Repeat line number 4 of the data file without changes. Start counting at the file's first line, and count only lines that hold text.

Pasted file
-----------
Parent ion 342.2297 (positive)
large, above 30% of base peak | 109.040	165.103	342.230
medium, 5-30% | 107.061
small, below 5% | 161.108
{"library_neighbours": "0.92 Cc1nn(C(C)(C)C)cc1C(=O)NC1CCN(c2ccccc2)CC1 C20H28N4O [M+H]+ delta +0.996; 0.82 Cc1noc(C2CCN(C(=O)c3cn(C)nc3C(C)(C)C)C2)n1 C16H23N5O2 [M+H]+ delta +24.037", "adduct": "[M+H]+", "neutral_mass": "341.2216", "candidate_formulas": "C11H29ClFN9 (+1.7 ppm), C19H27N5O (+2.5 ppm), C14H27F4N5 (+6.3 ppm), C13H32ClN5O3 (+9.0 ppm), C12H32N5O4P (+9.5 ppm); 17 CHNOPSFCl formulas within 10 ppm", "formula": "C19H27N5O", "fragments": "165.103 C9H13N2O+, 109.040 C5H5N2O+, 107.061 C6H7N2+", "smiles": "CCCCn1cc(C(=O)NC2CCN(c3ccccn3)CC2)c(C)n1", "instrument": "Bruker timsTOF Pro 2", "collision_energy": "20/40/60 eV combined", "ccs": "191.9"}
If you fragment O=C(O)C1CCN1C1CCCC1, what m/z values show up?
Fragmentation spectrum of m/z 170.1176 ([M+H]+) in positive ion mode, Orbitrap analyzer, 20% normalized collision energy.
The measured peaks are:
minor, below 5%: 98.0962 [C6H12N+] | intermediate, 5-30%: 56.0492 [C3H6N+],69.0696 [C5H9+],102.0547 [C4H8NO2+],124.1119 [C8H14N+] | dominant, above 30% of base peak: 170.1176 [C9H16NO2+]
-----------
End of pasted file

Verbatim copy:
small, below 5% | 161.108